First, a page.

- Successful transitions to the new system of redress.
- Development of research and educational material.
The bishops and congregational leaders:
- acknowledge the release of the Commission’s redress report as an opportunity to re-set the Church’s relationship with survivors, bolster efforts of safeguarding, and re-shape the response to reports and of abuse – historical, contemporary, and into the future.
- accept the fundamental concerns raised in the Interim redress report, acknowledging that many of the findings are broad and may not apply in every case.
- wish to address the Interim report’s recommendations by establishing engagement through Te Rōpū Tautoko with stakeholders including survivors and their advocates, those tasked with establishing the system and scheme, Government, the Commission itself, subject matter experts, and relevant agencies and entities in the Church.
Tautoko offer support of the implementation of resulting actions for those tasked with the work.
Many actions that were raised in earlier Commission hearings have already been implemented. Tautoko also recognise that significant efforts have been and are continually being made to address historical complaints of abuse and safeguarding of children, young people, and vulnerable adults. These efforts have resulted in significant change and improvement over the last 25 years. The National Office of Professional Standards (NOPS) on behalf of the National Safeguarding and Professional Standards Committee (NSPSC) have a principle of continual review of process to improve outcomes. This work continues and is regularly reviewed.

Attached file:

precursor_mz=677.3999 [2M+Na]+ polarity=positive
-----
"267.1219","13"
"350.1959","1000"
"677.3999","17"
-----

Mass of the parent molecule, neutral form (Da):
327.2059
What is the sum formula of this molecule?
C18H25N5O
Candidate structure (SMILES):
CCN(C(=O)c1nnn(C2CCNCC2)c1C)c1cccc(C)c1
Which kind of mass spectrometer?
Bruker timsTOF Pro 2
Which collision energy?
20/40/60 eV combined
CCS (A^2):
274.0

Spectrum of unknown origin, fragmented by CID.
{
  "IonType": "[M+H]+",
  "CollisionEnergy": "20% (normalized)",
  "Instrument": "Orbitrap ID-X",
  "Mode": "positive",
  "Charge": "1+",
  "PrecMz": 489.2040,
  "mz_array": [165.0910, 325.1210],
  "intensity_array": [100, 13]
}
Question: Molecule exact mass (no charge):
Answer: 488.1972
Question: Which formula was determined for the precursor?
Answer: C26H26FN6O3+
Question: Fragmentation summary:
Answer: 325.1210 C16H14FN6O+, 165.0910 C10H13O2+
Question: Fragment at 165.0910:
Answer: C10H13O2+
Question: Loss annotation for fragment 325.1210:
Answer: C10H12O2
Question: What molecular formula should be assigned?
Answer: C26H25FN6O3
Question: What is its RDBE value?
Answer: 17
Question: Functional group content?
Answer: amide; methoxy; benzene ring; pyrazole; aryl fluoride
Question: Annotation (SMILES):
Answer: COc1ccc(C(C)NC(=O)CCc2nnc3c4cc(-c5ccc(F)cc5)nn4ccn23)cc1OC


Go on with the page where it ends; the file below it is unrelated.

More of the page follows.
To see the chronology of the Catholic Church response to abuse in Aotearoa New Zealand click here.
The challenge, today, to all in the Church is to become more and more survivor-informed and survivor-responsive. This includes understanding the nature of trauma arising from abuse and the life long, intergenerational, and community-wide impact.
The Roadmap Actions and Commitments
1. Responding to the Royal Commission
1.1 Te Rōpū Tautoko (Tautoko), on behalf of church leaders, will lead engagement on the recommendations of the Interim Redress Report with survivors and their advocates, those tasked with establishing the new system and scheme, Government, the Commission itself, subject matter experts, and relevant agencies and entities in the Church.
1.2 Tautoko, the National Safeguarding and Professional Standards Committee (NSPSC), and the National Office for Professional Standards (NOPS) to develop detailed proposals for a liaison entity to engage with the redress system and independent redress scheme that emerges from the Redress Report.
2. Reviewing structures
2.1 NSPSC and NOPS to identify resource needs for the transition to the proposed redress system.
2.2 NSPSC and NOPS, through ongoing review of A Path to Healing, will develop the Church’s protocols to reflect what has been heard and learned from survivors, through the Commission, and respond to the new redress system being developed by Government.
2.3 NSPSC and NOPS to review the overall governance of the Church’s system to respond to reports of abuse.
2.4 Church leaders support the establishment of an independent entity that reviews and monitors the Church’s redress processes for those survivors who take this option. They also support an independent process that reviews and monitors safeguarding systems of Church institutions.
2.5 NSPSC and Tautoko to work together to ensure that a robust and independent assessment processes for the current Catholic Church redress and safeguarding system is undertaken.
3. Reducing barriers to disclosures of abuse